• Risk and Vulnerability Assessments: Day vs. Night

  • Chuck McCormick, PSP, CAHSO | ESCO Solutions Engineer

    Part of the methodology that I prescribe to for Risk and Vulnerability Assessments (RVA) breaks down: Objectives, Detection, Delay(s) and Event Triggers / Communications. The focus of today falls under the detection category, and even more so about lighting. Lighting is the act of igniting or illuminating an area, where the arrangement of lights is to achieve a particular effect. There are several effects lighting can achieve – some desired, and some un-desired (hot spots, glare and back light.)

    One of the desired results is a good Color Rendering Index or CRI. With a desired result, color at night would be the same if viewed in the daytime. In some instances the type of lighting can impact the CRI in a negative manner. The photo below is an example of poor color rendering. If you are using surveillance video in a forensic capacity, CRI can provide additional details necessary to complete an investigation by having colors appear realistic or natural. When performing an RVA are you provided the necessary data to select the most cost effective mitigation technique?

    In addition to CRI, there are illumination levels developed by the Institute of Electrical and Electronics Engineers (IEEE). Photometrics can be requested if a new design is being laid out; however, many during an RVA are well after the fact. Whomever is providing the RVA should have the means to lend contextual data in a photometric style information again in order to apply the best risk mitigation strategy in the environment in which it will be performing. Even luminescence is another big factor – the human eye can adjust to lighting levels better than what cameras can in many cases. While there are many advances in surveillance technology when a camera goes into day/night mode or black and white, the CRI is non-existent. In addition, there are other influences to contextual lighting levels such as moon phases, weather and reflectance values. The following photo is an example of poor lighting and landscaping next to parking areas.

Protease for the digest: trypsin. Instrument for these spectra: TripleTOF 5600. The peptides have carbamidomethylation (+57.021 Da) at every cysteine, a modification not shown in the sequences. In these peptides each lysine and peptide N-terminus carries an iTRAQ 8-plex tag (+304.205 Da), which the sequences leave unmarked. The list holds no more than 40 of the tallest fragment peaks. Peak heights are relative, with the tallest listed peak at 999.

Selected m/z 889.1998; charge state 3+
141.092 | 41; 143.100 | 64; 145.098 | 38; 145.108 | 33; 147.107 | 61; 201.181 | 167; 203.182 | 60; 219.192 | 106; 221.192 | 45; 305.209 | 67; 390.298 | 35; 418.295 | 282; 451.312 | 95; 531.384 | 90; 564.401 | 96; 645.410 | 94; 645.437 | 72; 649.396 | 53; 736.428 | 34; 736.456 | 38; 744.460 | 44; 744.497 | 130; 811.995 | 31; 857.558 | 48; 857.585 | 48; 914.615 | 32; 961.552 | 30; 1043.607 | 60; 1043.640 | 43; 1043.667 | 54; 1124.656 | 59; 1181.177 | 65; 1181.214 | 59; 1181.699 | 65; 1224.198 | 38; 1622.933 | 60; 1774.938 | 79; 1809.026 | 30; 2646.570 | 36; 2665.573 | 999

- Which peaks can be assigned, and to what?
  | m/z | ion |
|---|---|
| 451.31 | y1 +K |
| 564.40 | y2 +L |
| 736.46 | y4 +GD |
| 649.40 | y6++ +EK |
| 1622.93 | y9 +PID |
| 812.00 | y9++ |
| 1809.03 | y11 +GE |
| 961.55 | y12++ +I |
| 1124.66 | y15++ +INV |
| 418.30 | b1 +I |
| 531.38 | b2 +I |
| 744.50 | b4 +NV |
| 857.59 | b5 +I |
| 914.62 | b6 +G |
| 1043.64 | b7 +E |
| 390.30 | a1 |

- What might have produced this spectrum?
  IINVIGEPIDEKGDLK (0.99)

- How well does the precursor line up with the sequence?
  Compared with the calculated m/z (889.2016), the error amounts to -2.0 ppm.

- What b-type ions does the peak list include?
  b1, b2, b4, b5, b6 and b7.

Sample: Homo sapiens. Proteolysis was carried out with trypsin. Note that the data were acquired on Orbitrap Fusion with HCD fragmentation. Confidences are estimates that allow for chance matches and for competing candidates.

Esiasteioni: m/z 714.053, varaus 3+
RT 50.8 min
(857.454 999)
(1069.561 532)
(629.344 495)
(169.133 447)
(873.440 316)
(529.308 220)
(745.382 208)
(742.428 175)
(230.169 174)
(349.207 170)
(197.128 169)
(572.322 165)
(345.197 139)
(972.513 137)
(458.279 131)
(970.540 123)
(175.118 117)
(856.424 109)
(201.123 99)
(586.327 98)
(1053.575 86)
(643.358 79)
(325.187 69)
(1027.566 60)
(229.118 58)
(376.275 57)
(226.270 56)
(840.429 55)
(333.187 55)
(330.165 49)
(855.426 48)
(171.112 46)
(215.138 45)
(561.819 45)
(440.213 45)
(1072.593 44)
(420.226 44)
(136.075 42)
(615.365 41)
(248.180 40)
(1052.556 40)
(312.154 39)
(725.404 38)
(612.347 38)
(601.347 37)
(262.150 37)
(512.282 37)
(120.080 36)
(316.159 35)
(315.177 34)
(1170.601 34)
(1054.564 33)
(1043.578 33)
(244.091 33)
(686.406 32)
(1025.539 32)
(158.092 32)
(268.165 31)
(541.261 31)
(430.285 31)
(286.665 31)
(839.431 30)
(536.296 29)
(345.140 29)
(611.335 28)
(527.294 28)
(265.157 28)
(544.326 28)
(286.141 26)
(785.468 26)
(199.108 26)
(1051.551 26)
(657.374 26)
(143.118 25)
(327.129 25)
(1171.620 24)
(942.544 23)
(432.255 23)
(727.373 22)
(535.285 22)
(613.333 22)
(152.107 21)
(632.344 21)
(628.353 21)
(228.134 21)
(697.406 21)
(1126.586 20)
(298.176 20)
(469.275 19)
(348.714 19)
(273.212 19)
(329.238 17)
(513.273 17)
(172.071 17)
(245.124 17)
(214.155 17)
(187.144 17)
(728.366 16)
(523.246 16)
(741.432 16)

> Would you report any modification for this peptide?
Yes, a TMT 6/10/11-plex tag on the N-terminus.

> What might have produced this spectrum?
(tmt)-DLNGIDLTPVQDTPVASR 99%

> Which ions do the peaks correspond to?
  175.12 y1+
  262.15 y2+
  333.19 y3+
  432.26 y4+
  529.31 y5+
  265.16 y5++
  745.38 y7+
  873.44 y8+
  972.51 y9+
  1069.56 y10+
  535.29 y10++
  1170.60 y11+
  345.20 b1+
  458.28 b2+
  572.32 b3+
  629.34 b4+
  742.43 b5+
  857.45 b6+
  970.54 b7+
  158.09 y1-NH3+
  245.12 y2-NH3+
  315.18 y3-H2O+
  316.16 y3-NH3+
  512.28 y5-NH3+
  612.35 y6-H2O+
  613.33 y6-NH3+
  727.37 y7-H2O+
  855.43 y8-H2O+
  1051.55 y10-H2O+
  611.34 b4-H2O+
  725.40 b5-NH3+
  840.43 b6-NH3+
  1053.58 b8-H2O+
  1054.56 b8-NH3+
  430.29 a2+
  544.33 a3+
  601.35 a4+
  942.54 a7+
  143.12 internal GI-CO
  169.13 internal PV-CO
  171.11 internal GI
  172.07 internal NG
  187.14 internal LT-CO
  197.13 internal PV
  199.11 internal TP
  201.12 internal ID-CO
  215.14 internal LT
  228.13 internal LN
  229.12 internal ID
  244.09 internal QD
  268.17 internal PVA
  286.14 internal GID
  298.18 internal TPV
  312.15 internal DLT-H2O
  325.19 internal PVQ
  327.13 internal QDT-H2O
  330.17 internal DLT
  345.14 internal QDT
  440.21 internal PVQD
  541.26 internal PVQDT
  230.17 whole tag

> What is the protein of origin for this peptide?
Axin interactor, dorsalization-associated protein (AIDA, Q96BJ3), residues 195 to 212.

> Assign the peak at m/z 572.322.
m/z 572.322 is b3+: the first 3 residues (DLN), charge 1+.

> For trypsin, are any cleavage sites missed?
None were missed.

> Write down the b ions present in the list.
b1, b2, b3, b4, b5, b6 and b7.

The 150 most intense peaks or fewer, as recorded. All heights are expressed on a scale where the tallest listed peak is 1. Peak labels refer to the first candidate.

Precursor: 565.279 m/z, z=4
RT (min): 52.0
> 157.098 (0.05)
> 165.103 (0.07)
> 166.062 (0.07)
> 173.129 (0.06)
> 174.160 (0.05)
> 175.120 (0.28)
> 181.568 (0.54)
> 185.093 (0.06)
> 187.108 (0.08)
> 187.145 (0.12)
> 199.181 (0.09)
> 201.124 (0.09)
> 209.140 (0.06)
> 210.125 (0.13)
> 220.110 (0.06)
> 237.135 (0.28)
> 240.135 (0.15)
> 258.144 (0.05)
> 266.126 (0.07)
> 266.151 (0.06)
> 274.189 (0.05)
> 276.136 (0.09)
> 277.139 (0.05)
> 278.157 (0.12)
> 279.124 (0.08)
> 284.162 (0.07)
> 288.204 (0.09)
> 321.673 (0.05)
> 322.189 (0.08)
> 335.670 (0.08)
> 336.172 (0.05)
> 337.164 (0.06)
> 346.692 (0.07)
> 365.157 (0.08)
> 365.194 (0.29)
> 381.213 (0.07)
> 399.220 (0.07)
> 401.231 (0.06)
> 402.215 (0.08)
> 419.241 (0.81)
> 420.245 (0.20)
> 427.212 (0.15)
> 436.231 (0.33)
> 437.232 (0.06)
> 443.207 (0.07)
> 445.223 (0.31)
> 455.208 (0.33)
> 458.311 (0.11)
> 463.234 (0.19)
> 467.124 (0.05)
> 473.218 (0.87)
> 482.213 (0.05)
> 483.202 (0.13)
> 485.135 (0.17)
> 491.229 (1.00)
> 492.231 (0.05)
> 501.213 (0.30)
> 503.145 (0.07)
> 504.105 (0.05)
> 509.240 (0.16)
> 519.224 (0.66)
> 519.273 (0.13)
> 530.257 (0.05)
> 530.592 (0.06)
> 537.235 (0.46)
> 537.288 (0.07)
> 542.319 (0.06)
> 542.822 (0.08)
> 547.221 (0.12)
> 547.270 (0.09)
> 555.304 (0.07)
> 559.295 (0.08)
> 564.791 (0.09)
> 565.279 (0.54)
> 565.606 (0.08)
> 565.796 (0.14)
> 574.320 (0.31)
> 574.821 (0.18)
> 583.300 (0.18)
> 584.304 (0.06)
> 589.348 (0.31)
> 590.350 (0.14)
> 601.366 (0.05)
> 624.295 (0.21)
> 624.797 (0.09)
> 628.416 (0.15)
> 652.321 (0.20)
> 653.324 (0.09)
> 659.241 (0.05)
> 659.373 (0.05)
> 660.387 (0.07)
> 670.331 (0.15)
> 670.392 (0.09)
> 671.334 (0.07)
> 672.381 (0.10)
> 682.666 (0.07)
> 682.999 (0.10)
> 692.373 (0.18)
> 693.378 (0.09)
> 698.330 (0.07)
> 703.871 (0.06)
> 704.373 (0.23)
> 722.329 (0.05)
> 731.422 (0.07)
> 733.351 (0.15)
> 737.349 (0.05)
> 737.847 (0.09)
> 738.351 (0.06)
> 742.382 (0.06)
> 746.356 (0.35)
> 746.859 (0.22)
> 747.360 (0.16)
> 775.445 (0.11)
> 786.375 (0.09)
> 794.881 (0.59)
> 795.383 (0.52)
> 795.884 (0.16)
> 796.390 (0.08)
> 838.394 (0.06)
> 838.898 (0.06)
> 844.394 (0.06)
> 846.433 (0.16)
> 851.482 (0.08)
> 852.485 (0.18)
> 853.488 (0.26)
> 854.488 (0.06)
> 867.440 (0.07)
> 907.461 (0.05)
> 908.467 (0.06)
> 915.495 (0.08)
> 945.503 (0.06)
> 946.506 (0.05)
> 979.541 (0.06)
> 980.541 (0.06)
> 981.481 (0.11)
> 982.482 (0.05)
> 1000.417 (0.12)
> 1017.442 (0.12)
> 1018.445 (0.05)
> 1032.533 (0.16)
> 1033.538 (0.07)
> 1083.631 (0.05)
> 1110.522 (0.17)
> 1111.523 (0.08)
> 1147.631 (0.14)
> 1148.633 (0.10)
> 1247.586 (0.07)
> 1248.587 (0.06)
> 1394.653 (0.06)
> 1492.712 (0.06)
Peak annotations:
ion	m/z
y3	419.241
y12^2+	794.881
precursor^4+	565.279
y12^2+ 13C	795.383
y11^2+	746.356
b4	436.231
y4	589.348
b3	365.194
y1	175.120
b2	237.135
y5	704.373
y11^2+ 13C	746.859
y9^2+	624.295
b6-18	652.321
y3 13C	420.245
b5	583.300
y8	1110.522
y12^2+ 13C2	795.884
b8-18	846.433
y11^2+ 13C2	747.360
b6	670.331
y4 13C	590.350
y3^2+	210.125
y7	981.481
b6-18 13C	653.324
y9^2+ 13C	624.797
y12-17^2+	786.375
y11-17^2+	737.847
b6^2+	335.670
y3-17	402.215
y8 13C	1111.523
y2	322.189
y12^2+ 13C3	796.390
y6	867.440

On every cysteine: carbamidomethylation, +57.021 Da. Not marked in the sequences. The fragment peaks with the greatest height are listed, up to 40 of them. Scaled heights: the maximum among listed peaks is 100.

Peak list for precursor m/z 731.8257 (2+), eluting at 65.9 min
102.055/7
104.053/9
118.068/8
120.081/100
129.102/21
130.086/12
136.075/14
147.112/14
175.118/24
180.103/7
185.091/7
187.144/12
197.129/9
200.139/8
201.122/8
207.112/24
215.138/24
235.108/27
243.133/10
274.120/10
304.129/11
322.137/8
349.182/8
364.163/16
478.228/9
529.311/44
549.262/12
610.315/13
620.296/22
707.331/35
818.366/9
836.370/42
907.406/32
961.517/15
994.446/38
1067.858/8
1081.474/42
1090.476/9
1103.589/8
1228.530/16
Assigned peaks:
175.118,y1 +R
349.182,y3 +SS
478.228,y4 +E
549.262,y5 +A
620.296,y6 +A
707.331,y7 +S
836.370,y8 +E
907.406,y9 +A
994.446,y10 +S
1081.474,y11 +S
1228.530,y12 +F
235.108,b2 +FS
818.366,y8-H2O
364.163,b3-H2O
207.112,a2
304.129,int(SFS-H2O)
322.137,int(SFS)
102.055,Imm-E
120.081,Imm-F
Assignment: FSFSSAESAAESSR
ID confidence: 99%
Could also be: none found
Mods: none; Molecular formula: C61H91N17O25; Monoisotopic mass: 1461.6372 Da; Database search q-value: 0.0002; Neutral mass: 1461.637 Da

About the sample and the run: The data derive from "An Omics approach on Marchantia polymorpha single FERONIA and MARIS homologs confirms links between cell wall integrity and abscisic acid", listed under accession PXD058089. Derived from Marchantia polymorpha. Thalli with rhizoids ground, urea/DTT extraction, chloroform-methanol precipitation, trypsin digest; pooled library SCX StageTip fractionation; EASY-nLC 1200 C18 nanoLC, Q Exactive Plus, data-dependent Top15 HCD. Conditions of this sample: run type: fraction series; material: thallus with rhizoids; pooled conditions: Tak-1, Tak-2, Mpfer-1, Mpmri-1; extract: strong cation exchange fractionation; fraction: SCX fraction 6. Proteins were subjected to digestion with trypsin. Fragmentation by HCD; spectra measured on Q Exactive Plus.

Landscaping can also be supportive of security measures. Landscaping at night can create hiding areas especially when coupled with poor lighting. In accordance with Crime Prevention Through Environmental Design (CPTED) landscaping shrubbery should not exceed 30 inches in height and tree limbs seven to seven and a half feet above grade to allow natural surveillance.

    When RVA’s are done only at daytime, one might see something similar to the below photo.

    And then under night time conditions, something like this photo:

    If your security team would like support in performing an RVA especially when it comes to night time assessing and ensuring the data collected includes all the variables to make the best decisions possible reach out to your ESCO Account Executive and see how we can help.

    Chuck McCormick has 31+ years in the life-safety and physical security arena in regard to assessments, designing, estimating, implementing, managing projects, program development and program management (for Fortune 50, 100 and 500 companies), and providing consultative engineering and sales support. He is on the Board of Directors as Chair for ASIS International Indianapolis Chapter 045 and the Assistant Coordinator with the Sector Chief program/Indiana InfraGard Member Alliance a member of ASIS International, International Association of Healthcare Security and Safety and the NFPA.

    In addition, Chuck is a Board Certified PSP, and has also obtained his certification with the International Association of Healthcare Security and Safety (IAHSS) as an Advanced Security Officer, CVI number with DHS, a member of InfraGard and trained with the TSA as a First Observer (FO) and a Certified Trainer with the A.L.I.C.E., program. He has held licenses to install and inspect fire alarm systems for the states of Kentucky, Ohio, and West Virginia and was a state certified firefighter for the State of Kentucky.